Effect of Examination on Instructional Practices of Elementary School Teachers:A Mixed Methods Study

Sajid Masood & Abdul Hameed

Examinations conducted by the Punjab Examination Commission (PEC)
at grade VIII are important as intended and unintended consequences are
associated with examination results influence the teaching and learning
processes in schools. A mixed methods sequential explanatory study was
conducted to investigate the effects of the examinations conducted by the
PEC on instructional practices of teachers at the elementary level in
seven districts of the Punjab. In the quantitative phase survey data was
collected from 521 elementary school teachers teaching in seven districts
of the Punjab selected through multistage random sampling. The
quantitative results were used to select participants for the study’s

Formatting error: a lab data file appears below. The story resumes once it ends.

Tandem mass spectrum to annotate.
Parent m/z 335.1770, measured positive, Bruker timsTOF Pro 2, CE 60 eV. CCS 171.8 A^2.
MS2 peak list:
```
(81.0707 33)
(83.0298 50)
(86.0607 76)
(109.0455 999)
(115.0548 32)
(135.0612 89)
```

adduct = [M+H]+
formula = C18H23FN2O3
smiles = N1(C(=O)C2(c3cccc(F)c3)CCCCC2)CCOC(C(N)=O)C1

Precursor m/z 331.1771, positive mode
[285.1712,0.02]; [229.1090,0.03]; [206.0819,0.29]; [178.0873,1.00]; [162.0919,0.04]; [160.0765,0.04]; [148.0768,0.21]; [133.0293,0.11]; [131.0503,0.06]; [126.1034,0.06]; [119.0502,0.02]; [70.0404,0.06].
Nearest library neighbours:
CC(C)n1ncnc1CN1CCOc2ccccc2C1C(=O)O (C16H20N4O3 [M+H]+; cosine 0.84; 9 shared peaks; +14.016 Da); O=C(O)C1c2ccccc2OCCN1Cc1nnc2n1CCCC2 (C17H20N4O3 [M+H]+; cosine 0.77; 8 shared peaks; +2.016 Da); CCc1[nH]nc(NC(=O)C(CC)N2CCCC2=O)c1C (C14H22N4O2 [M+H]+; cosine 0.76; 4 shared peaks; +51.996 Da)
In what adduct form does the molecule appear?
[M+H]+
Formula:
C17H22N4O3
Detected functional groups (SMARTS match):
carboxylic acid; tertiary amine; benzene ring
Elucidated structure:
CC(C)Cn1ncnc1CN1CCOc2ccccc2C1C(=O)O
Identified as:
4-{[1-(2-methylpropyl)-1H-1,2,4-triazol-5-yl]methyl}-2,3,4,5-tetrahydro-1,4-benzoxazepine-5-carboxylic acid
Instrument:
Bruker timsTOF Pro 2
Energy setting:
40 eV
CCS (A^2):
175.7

qualitative phase through a maximum variation strategy of purposive
sampling. The quantitative phase indicated that female teachers
perceived more effects of examinations on their instructional practices.
Moreover, teachers belonging to age group 42-48 experienced most of
the effects of examination on their instructional practices as compared to
teachers belonging to other age groups. Similarly, teachers belonging to
district 3 (Okara) experienced more effects of the examination on their
instructional practices as compared to teachers serving in other districts.
The qualitative data indicated that instruction was driven by the
examination. Teacher-centred instructional strategies were dominant.
Paper patterns defined the instruction and tests were extensively
practiced in class. Teachers used strategies for helping students to
attempt MCQs. One of the objectives of the PEC was to improve
teaching and learning and in light of the present study it remains hard to
achieve. The findings of the study pose several challenges for the
examination board, curriculum and educational authorities in the Punjab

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